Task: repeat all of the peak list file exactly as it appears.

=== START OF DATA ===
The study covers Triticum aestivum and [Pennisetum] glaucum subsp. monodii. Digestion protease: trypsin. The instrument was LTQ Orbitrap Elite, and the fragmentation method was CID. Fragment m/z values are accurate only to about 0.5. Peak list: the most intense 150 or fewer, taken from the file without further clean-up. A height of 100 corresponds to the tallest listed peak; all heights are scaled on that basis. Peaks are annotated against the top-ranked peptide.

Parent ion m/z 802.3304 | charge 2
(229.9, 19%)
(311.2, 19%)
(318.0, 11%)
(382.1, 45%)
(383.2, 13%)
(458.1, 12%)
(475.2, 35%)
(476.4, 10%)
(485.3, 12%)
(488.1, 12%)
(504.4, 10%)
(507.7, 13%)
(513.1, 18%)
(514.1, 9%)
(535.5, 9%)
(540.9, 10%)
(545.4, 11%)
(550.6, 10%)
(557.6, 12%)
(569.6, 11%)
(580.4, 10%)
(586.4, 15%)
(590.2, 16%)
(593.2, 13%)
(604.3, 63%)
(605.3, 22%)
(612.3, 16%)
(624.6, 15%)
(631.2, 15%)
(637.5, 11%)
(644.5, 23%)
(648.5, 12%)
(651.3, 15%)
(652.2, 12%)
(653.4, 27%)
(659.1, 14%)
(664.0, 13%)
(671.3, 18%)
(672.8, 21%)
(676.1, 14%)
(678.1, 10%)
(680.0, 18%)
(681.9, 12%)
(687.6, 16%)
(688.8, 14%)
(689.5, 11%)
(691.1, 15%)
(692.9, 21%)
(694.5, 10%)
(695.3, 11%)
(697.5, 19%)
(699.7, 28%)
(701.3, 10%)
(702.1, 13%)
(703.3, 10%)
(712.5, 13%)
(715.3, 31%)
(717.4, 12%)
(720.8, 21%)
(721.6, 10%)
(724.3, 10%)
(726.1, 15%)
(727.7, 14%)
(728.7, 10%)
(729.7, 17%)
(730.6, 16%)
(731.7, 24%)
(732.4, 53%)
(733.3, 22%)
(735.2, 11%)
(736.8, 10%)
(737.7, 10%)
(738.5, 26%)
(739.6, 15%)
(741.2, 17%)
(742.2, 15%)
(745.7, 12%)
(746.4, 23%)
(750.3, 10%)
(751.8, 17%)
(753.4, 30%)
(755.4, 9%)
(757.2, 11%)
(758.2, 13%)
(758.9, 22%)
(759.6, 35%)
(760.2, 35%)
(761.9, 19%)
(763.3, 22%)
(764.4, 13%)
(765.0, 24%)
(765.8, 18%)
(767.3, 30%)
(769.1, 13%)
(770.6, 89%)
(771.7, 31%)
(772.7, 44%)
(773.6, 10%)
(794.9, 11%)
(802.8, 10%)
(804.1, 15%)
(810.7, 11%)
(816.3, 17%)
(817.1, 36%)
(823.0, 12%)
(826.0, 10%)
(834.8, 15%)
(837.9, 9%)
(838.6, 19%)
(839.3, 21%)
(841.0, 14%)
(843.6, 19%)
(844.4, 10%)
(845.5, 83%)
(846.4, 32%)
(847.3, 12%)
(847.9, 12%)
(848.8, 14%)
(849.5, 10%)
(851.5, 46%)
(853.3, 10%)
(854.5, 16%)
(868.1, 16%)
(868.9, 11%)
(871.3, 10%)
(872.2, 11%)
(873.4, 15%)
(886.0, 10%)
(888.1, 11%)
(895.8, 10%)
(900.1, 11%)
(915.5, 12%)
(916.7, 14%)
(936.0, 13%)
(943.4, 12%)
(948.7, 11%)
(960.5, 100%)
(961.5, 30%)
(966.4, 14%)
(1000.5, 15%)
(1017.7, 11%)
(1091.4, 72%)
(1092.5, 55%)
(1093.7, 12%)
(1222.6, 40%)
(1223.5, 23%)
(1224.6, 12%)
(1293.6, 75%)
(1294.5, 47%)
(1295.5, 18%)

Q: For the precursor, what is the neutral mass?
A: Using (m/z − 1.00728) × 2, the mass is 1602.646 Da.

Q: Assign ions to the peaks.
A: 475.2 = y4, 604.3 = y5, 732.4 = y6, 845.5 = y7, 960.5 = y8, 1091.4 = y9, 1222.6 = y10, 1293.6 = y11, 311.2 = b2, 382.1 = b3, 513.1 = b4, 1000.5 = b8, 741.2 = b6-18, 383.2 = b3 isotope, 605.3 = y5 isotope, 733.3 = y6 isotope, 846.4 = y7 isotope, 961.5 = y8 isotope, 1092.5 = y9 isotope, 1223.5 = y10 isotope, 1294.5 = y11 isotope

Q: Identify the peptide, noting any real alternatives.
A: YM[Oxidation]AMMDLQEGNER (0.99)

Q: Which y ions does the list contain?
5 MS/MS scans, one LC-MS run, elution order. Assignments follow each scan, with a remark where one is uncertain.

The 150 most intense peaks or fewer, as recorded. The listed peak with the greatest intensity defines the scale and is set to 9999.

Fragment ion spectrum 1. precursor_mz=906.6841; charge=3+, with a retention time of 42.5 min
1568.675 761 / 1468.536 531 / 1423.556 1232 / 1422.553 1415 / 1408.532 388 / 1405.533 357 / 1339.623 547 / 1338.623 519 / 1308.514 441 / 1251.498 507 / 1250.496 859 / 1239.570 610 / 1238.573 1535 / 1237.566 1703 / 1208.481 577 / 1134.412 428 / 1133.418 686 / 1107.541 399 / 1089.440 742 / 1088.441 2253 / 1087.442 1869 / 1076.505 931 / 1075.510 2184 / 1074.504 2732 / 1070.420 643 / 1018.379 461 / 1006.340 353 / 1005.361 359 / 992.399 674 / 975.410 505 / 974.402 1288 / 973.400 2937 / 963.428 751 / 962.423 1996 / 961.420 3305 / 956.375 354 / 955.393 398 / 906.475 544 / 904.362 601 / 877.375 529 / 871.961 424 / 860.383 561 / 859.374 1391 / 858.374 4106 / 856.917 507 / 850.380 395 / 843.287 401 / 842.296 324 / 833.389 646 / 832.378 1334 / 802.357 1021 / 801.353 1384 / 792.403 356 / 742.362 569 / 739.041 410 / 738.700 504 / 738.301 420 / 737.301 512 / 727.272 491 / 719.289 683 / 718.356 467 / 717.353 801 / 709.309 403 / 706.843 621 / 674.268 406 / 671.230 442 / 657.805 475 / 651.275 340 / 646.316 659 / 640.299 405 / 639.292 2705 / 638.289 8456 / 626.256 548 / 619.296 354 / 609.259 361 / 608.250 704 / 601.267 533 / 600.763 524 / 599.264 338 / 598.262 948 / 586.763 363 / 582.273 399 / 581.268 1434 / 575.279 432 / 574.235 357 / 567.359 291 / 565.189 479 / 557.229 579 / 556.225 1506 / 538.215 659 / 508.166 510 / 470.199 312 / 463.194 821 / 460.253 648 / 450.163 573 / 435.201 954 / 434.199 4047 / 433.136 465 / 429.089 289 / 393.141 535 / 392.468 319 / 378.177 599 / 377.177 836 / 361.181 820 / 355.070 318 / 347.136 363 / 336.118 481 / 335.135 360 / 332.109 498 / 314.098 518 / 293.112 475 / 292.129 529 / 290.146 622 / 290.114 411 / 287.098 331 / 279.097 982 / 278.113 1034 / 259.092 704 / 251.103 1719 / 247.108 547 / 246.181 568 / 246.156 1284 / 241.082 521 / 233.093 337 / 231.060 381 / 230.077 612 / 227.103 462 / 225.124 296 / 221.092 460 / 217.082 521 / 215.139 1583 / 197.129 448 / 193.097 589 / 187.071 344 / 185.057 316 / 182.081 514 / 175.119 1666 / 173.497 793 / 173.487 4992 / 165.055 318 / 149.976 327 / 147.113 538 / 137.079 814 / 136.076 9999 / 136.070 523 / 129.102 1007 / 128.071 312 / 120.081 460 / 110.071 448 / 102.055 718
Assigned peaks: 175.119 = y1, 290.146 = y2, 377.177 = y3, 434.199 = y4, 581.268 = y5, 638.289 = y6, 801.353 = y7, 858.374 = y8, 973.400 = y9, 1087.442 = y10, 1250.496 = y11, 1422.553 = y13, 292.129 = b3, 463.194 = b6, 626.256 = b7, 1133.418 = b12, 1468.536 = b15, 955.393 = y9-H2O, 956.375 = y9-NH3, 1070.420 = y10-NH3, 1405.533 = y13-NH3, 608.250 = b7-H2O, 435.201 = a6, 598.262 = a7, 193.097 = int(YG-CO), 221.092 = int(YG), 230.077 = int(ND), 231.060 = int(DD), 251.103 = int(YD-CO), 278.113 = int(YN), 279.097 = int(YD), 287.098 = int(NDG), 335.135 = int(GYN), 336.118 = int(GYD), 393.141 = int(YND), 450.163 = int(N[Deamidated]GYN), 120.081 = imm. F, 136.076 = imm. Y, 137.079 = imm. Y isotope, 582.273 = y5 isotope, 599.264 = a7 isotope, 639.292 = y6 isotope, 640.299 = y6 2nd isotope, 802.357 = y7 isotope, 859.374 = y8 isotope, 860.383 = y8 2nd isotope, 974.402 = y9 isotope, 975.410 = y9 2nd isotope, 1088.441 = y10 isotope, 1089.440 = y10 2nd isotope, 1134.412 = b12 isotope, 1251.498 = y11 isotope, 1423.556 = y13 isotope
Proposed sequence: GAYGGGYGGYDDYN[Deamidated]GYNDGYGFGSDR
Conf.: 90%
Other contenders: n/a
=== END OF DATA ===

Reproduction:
The study covers Triticum aestivum and [Pennisetum] glaucum subsp. monodii. Digestion protease: trypsin. The instrument was LTQ Orbitrap Elite, and the fragmentation method was CID. Fragment m/z values are accurate only to about 0.5. Peak list: the most intense 150 or fewer, taken from the file without further clean-up. A height of 100 corresponds to the tallest listed peak; all heights are scaled on that basis. Peaks are annotated against the top-ranked peptide.

Parent ion m/z 802.3304 | charge 2
(229.9, 19%)
(311.2, 19%)
(318.0, 11%)
(382.1, 45%)
(383.2, 13%)
(458.1, 12%)
(475.2, 35%)
(476.4, 10%)
(485.3, 12%)
(488.1, 12%)
(504.4, 10%)
(507.7, 13%)
(513.1, 18%)
(514.1, 9%)
(535.5, 9%)
(540.9, 10%)
(545.4, 11%)
(550.6, 10%)
(557.6, 12%)
(569.6, 11%)
(580.4, 10%)
(586.4, 15%)
(590.2, 16%)
(593.2, 13%)
(604.3, 63%)
(605.3, 22%)
(612.3, 16%)
(624.6, 15%)
(631.2, 15%)
(637.5, 11%)
(644.5, 23%)
(648.5, 12%)
(651.3, 15%)
(652.2, 12%)
(653.4, 27%)
(659.1, 14%)
(664.0, 13%)
(671.3, 18%)
(672.8, 21%)
(676.1, 14%)
(678.1, 10%)
(680.0, 18%)
(681.9, 12%)
(687.6, 16%)
(688.8, 14%)
(689.5, 11%)
(691.1, 15%)
(692.9, 21%)
(694.5, 10%)
(695.3, 11%)
(697.5, 19%)
(699.7, 28%)
(701.3, 10%)
(702.1, 13%)
(703.3, 10%)
(712.5, 13%)
(715.3, 31%)
(717.4, 12%)
(720.8, 21%)
(721.6, 10%)
(724.3, 10%)
(726.1, 15%)
(727.7, 14%)
(728.7, 10%)
(729.7, 17%)
(730.6, 16%)
(731.7, 24%)
(732.4, 53%)
(733.3, 22%)
(735.2, 11%)
(736.8, 10%)
(737.7, 10%)
(738.5, 26%)
(739.6, 15%)
(741.2, 17%)
(742.2, 15%)
(745.7, 12%)
(746.4, 23%)
(750.3, 10%)
(751.8, 17%)
(753.4, 30%)
(755.4, 9%)
(757.2, 11%)
(758.2, 13%)
(758.9, 22%)
(759.6, 35%)
(760.2, 35%)
(761.9, 19%)
(763.3, 22%)
(764.4, 13%)
(765.0, 24%)
(765.8, 18%)
(767.3, 30%)
(769.1, 13%)
(770.6, 89%)
(771.7, 31%)
(772.7, 44%)
(773.6, 10%)
(794.9, 11%)
(802.8, 10%)
(804.1, 15%)
(810.7, 11%)
(816.3, 17%)
(817.1, 36%)
(823.0, 12%)
(826.0, 10%)
(834.8, 15%)
(837.9, 9%)
(838.6, 19%)
(839.3, 21%)
(841.0, 14%)
(843.6, 19%)
(844.4, 10%)
(845.5, 83%)
(846.4, 32%)
(847.3, 12%)
(847.9, 12%)
(848.8, 14%)
(849.5, 10%)
(851.5, 46%)
(853.3, 10%)
(854.5, 16%)
(868.1, 16%)
(868.9, 11%)
(871.3, 10%)
(872.2, 11%)
(873.4, 15%)
(886.0, 10%)
(888.1, 11%)
(895.8, 10%)
(900.1, 11%)
(915.5, 12%)
(916.7, 14%)
(936.0, 13%)
(943.4, 12%)
(948.7, 11%)
(960.5, 100%)
(961.5, 30%)
(966.4, 14%)
(1000.5, 15%)
(1017.7, 11%)
(1091.4, 72%)
(1092.5, 55%)
(1093.7, 12%)
(1222.6, 40%)
(1223.5, 23%)
(1224.6, 12%)
(1293.6, 75%)
(1294.5, 47%)
(1295.5, 18%)

Q: For the precursor, what is the neutral mass?
A: Using (m/z − 1.00728) × 2, the mass is 1602.646 Da.

Q: Assign ions to the peaks.
A: 475.2 = y4, 604.3 = y5, 732.4 = y6, 845.5 = y7, 960.5 = y8, 1091.4 = y9, 1222.6 = y10, 1293.6 = y11, 311.2 = b2, 382.1 = b3, 513.1 = b4, 1000.5 = b8, 741.2 = b6-18, 383.2 = b3 isotope, 605.3 = y5 isotope, 733.3 = y6 isotope, 846.4 = y7 isotope, 961.5 = y8 isotope, 1092.5 = y9 isotope, 1223.5 = y10 isotope, 1294.5 = y11 isotope

Q: Identify the peptide, noting any real alternatives.
A: YM[Oxidation]AMMDLQEGNER (0.99)

Q: Which y ions does the list contain?
5 MS/MS scans, one LC-MS run, elution order. Assignments follow each scan, with a remark where one is uncertain.

The 150 most intense peaks or fewer, as recorded. The listed peak with the greatest intensity defines the scale and is set to 9999.

Fragment ion spectrum 1. precursor_mz=906.6841; charge=3+, with a retention time of 42.5 min
1568.675 761 / 1468.536 531 / 1423.556 1232 / 1422.553 1415 / 1408.532 388 / 1405.533 357 / 1339.623 547 / 1338.623 519 / 1308.514 441 / 1251.498 507 / 1250.496 859 / 1239.570 610 / 1238.573 1535 / 1237.566 1703 / 1208.481 577 / 1134.412 428 / 1133.418 686 / 1107.541 399 / 1089.440 742 / 1088.441 2253 / 1087.442 1869 / 1076.505 931 / 1075.510 2184 / 1074.504 2732 / 1070.420 643 / 1018.379 461 / 1006.340 353 / 1005.361 359 / 992.399 674 / 975.410 505 / 974.402 1288 / 973.400 2937 / 963.428 751 / 962.423 1996 / 961.420 3305 / 956.375 354 / 955.393 398 / 906.475 544 / 904.362 601 / 877.375 529 / 871.961 424 / 860.383 561 / 859.374 1391 / 858.374 4106 / 856.917 507 / 850.380 395 / 843.287 401 / 842.296 324 / 833.389 646 / 832.378 1334 / 802.357 1021 / 801.353 1384 / 792.403 356 / 742.362 569 / 739.041 410 / 738.700 504 / 738.301 420 / 737.301 512 / 727.272 491 / 719.289 683 / 718.356 467 / 717.353 801 / 709.309 403 / 706.843 621 / 674.268 406 / 671.230 442 / 657.805 475 / 651.275 340 / 646.316 659 / 640.299 405 / 639.292 2705 / 638.289 8456 / 626.256 548 / 619.296 354 / 609.259 361 / 608.250 704 / 601.267 533 / 600.763 524 / 599.264 338 / 598.262 948 / 586.763 363 / 582.273 399 / 581.268 1434 / 575.279 432 / 574.235 357 / 567.359 291 / 565.189 479 / 557.229 579 / 556.225 1506 / 538.215 659 / 508.166 510 / 470.199 312 / 463.194 821 / 460.253 648 / 450.163 573 / 435.201 954 / 434.199 4047 / 433.136 465 / 429.089 289 / 393.141 535 / 392.468 319 / 378.177 599 / 377.177 836 / 361.181 820 / 355.070 318 / 347.136 363 / 336.118 481 / 335.135 360 / 332.109 498 / 314.098 518 / 293.112 475 / 292.129 529 / 290.146 622 / 290.114 411 / 287.098 331 / 279.097 982 / 278.113 1034 / 259.092 704 / 251.103 1719 / 247.108 547 / 246.181 568 / 246.156 1284 / 241.082 521 / 233.093 337 / 231.060 381 / 230.077 612 / 227.103 462 / 225.124 296 / 221.092 460 / 217.082 521 / 215.139 1583 / 197.129 448 / 193.097 589 / 187.071 344 / 185.057 316 / 182.081 514 / 175.119 1666 / 173.497 793 / 173.487 4992 / 165.055 318 / 149.976 327 / 147.113 538 / 137.079 814 / 136.076 9999 / 136.070 523 / 129.102 1007 / 128.071 312 / 120.081 460 / 110.071 448 / 102.055 718
Assigned peaks: 175.119 = y1, 290.146 = y2, 377.177 = y3, 434.199 = y4, 581.268 = y5, 638.289 = y6, 801.353 = y7, 858.374 = y8, 973.400 = y9, 1087.442 = y10, 1250.496 = y11, 1422.553 = y13, 292.129 = b3, 463.194 = b6, 626.256 = b7, 1133.418 = b12, 1468.536 = b15, 955.393 = y9-H2O, 956.375 = y9-NH3, 1070.420 = y10-NH3, 1405.533 = y13-NH3, 608.250 = b7-H2O, 435.201 = a6, 598.262 = a7, 193.097 = int(YG-CO), 221.092 = int(YG), 230.077 = int(ND), 231.060 = int(DD), 251.103 = int(YD-CO), 278.113 = int(YN), 279.097 = int(YD), 287.098 = int(NDG), 335.135 = int(GYN), 336.118 = int(GYD), 393.141 = int(YND), 450.163 = int(N[Deamidated]GYN), 120.081 = imm. F, 136.076 = imm. Y, 137.079 = imm. Y isotope, 582.273 = y5 isotope, 599.264 = a7 isotope, 639.292 = y6 isotope, 640.299 = y6 2nd isotope, 802.357 = y7 isotope, 859.374 = y8 isotope, 860.383 = y8 2nd isotope, 974.402 = y9 isotope, 975.410 = y9 2nd isotope, 1088.441 = y10 isotope, 1089.440 = y10 2nd isotope, 1134.412 = b12 isotope, 1251.498 = y11 isotope, 1423.556 = y13 isotope
Proposed sequence: GAYGGGYGGYDDYN[Deamidated]GYNDGYGFGSDR
Conf.: 90%
Other contenders: n/a